Vanessa Bell Calloway as Zora Neale Hurston
By Darlene Donloe
When Vanessa Bell Calloway straps on the persona of Harlem Renaissance writer Zora Neale Hurston, in the one-woman show, Letters From Zora: In Her Own Words, currently playing at the Pasadena Playhouse through May 18, all the audience can do is hold on tight and go along for the ride.
Calloway opens the show upstage center before turning to the audience as Hurston and explaining how, through some mystical energy, she conjured herself in order to tell the audience her story. And what a story she tells.
Hurston was an African-American novelist and essayist best known for writing the 1937 novel, Their Eyes Were Watching God.
Inspired by the works of Hurston, Letters From Zora, directed by Anita Dashiell-Sparks and written by Gabrielle Denise Pina, is a provocative multimedia presentation that spins a dramatic, sometimes comical, but especially titillating yarn about Hurston’s happy, sad, successful and controversial life. Hurston’s words are accompanied by original music composed by Ron McCurdy and with archival images collected by Margie Labadie.
If her letters truly reflected Hurston’s inner thoughts and constitution the folklorist was determined to live her life on her terms. And that she did. She spoke and wrote her own truth.
Hurston’s reputation was that of a spitfire. How she earned that status is peeled away slowly. The show winds its way from Hurston’s roots in Florida to her life-changing move to Harlem where she hob-knobbed with Renaissance notables like Countee Cullen and Langston Hughes while delving into her own envious, popular and sometimes maligned and misunderstood literary work. (According to Hurston, a group of Harlem Renaissance figures, including Cullen and Hughes called themselves the Niggerati.) We learn about her many failed marriages, her white benefactor, her scandalous legal issue accusing her of molesting young boys, her views on segregation, integration and social justice, her eventual downfall and self-doubt, but most of all, her unyielding and uncompromising spirit.
Hurston was a complex and free-spirited woman whose life was every-changing, robust and fulfilling. She talks about how there is ‘much to learn from an unfinished life’ and how ‘words can transform the soul.’
Raised in one of the first all-black towns (Eatonville, Florida), Hurston was the fifth of eight children. When her father remarried, she was sent away to a boarding school in Jacksonville (Florida). Wanting more for her life, as a grown woman she masqueraded as a schoolgirl to get a free high school education from Morgan Academy and then Howard University. She also attended Barnard College at Columbia University and graduated in 1927 with a degree in anthropology.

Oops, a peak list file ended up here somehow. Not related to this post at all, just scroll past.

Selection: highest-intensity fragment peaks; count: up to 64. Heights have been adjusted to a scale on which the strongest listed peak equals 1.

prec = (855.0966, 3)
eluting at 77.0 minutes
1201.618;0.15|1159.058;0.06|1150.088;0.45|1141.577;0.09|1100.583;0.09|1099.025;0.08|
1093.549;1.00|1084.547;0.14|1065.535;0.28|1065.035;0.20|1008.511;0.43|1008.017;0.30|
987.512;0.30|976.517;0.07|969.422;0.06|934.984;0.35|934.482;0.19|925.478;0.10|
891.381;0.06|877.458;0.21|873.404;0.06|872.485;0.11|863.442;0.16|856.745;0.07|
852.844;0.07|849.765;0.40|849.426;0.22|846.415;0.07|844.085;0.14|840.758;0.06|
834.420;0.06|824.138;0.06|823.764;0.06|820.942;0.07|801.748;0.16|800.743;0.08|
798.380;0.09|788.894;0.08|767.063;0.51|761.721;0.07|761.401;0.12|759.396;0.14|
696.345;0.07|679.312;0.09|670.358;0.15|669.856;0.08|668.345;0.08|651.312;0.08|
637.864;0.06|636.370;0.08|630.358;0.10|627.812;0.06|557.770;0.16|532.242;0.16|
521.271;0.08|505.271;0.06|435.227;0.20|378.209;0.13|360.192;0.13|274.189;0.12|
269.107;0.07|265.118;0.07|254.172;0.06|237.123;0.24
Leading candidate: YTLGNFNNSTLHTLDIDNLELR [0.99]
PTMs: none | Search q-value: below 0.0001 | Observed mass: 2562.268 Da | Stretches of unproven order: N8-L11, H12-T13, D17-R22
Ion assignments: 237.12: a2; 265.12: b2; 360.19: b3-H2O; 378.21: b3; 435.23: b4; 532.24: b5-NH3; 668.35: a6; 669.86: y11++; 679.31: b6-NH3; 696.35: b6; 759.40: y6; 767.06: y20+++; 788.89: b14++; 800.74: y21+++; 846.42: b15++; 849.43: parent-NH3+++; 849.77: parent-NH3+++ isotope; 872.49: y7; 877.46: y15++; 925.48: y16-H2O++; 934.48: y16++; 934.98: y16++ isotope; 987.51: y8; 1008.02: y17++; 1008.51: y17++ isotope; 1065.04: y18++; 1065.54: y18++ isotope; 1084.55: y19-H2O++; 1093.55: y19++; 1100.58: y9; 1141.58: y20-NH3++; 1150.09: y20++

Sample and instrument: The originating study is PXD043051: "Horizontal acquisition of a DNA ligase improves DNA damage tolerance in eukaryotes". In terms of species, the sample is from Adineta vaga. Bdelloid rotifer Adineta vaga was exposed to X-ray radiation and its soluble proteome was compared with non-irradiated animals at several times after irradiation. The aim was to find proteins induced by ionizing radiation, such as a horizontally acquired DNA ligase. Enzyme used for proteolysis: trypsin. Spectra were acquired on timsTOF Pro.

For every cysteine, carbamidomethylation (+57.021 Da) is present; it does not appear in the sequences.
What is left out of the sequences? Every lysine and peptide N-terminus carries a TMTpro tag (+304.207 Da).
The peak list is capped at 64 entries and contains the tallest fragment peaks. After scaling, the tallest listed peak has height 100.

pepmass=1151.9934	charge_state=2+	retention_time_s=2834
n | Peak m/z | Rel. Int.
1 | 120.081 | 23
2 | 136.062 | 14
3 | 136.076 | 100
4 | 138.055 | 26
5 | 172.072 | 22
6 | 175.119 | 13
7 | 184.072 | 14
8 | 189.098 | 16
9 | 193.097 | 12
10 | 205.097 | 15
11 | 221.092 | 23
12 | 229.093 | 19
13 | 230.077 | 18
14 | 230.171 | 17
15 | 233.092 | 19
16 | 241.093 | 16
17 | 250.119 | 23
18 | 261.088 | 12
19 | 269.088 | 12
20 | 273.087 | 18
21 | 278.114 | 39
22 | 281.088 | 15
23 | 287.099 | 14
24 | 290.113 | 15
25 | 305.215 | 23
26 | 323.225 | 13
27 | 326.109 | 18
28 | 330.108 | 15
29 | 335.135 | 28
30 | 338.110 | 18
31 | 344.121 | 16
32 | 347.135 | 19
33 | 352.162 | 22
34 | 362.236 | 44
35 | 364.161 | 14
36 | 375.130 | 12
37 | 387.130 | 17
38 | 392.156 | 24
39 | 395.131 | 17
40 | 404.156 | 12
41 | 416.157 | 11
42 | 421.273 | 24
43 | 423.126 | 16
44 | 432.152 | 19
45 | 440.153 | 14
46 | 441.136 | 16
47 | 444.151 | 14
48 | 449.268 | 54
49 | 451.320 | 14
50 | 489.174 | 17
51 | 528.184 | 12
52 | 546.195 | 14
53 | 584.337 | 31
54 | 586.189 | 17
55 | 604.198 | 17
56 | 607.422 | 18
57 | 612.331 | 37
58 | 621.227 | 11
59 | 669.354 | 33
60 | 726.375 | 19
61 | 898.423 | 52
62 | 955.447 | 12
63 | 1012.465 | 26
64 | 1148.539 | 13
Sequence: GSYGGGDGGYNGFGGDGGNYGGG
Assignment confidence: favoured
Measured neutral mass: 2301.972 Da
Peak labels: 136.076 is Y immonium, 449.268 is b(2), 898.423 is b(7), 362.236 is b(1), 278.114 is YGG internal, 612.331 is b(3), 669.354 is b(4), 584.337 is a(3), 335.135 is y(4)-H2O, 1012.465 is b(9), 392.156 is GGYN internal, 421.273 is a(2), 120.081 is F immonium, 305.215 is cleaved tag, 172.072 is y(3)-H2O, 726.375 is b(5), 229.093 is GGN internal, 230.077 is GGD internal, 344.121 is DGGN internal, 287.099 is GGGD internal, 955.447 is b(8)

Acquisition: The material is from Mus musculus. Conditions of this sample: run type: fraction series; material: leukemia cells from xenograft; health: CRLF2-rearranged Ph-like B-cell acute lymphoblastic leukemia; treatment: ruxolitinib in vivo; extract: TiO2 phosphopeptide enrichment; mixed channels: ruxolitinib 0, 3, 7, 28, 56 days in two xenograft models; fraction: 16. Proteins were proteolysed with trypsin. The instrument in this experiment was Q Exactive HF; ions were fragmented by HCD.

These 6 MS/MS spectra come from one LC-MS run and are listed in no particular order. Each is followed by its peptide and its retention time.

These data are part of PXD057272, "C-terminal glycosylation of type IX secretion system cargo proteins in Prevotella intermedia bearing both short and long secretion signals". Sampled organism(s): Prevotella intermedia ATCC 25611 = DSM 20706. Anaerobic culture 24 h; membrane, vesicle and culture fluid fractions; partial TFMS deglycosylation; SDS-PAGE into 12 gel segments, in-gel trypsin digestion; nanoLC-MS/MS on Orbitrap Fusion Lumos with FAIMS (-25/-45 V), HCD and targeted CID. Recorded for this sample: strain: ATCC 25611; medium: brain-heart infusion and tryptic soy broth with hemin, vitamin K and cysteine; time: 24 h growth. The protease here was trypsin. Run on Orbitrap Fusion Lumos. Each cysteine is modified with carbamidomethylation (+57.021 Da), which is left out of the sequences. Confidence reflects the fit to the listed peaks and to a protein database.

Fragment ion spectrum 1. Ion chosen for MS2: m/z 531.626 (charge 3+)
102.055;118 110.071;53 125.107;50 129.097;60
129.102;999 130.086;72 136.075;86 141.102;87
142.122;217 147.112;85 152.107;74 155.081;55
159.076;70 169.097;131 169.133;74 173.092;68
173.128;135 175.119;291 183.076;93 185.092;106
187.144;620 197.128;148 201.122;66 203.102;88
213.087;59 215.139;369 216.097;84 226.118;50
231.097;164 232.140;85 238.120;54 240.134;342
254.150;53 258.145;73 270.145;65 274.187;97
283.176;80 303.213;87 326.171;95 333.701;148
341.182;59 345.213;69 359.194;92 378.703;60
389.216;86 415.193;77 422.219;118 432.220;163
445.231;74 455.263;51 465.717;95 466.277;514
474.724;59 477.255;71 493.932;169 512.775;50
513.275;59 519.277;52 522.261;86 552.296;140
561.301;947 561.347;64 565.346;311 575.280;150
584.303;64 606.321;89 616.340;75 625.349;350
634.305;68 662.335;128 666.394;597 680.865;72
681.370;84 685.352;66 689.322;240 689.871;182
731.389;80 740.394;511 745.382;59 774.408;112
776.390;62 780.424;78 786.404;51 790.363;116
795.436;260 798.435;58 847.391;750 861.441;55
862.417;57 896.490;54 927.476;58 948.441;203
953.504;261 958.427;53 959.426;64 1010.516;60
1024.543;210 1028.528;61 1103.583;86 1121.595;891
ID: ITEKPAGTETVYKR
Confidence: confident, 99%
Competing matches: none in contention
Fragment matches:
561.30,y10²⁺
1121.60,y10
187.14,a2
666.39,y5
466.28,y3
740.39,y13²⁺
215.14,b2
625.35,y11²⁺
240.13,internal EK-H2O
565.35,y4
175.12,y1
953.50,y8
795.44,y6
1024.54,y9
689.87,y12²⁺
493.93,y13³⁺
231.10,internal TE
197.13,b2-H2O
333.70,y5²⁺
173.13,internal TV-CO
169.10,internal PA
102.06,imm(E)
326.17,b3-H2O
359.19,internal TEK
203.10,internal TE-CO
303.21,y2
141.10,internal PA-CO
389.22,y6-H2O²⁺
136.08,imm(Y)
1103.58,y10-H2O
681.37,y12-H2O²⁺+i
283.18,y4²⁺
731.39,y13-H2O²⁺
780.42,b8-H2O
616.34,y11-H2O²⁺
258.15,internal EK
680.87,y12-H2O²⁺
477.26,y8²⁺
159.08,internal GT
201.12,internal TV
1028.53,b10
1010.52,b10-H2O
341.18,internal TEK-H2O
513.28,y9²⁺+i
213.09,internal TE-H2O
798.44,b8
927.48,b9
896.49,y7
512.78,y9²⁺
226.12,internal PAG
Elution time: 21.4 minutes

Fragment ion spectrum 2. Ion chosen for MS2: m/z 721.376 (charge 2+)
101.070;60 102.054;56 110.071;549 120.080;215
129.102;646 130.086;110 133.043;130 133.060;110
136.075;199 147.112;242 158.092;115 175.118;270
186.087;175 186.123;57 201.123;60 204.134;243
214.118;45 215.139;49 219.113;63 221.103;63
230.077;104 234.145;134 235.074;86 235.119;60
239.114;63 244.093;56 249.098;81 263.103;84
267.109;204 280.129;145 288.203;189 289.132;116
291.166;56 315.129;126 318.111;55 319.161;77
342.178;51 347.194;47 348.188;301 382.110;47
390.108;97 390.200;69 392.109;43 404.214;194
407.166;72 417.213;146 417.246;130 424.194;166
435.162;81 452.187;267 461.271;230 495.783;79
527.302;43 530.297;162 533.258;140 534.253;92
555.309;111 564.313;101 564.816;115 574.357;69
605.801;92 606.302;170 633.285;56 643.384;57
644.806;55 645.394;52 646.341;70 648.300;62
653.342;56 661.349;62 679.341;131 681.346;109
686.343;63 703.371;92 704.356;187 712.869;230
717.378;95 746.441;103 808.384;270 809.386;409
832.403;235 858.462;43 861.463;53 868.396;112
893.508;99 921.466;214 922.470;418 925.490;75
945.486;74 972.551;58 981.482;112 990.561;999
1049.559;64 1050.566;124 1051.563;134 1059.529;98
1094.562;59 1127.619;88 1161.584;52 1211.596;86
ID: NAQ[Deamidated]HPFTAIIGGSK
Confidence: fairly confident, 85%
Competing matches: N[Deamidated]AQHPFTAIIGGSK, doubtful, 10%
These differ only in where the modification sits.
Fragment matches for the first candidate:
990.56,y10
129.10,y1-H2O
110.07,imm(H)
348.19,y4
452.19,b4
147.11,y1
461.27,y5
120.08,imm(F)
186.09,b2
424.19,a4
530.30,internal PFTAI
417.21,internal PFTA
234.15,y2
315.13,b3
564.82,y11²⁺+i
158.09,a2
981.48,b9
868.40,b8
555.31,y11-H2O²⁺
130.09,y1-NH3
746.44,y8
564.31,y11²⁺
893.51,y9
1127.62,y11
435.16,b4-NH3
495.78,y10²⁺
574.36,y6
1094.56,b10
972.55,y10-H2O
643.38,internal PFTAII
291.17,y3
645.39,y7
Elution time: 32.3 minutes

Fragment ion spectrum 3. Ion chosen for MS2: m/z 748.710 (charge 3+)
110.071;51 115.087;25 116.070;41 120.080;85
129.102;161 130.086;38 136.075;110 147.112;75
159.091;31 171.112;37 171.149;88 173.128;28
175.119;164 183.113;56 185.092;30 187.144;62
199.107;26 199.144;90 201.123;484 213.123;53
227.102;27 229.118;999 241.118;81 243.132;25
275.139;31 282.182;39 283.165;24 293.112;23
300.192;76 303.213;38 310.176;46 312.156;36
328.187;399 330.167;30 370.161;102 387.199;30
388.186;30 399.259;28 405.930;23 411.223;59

Vanessa Bell Calloway, an eight-time NAACP Image Award nominee best known for her roles in the box office hits Coming to America and What’s Love Got to Do With It, brings it all together in a performance that can only be described as brilliant! Her voice, her style, her cadence and her delivery and her attitude, all combine to bring Hurston’s words to life.
Under Anita Dashiell-Sparks’ well-paced direction Calloway, who was in the original cast of Dreamgirls on Broadway, moves about the stage effortlessly obtaining bits of wardrobe and other props from drawers, tables and a chest to help demonstrate and bolster Hurston’s memorable story.
Some actors are born to play a specific role. Calloway, in no uncertain terms, was meant to play the role of Hurston. To her credit, she doesn’t try to mimic the formidable writer. Instead, she brings the essence of Hurston to the fore with a striking, tour de force performance.
Playwright Pina, using Hurston’s actual letters as a foundation, successfully blurred the lines between her dialogue and that of Hurston’s.
Anita Dashiell-Sparks, Vanessa Bell Calloway and Gabrielle Denise Pina
All of the elements come together to make this a smart production. Mylette Nora’s costumes are on point as is Hilda Kane’s lighting, Manuel Prieto’s scenic design and Margie Labadie’s projection design.
The Pasadena Playhouse presents the One Pearl and a Sphinx Production of Letters From Zora: In Her Own Words.
This production, which has a limited engagement, is back by popular demand at the Pasadena Playhouse where it played to appreciative audiences in 2013.
This is one of the best productions of the year!
On the DONLOE SCALE: D (don’t bother), O (oh, no), N (needs work), L (likeable), O (OK) and E (excellent), Letters From Zora: In Her Own Words gets an E (excellent).
RUNNING TIME: 90 minutes, no intermission.
Letters From Zora: In Her Own Words, Pasadena Playhouse, 39 S. El Molina Avenue, Pasadena, 4 and 8 p.m. Sat.; 2 p.m. Sun.; 8 p.m., Fri., May 16 through May 18; $40-$100; 626-356-7529, www.PasadenaPlayhouse.org.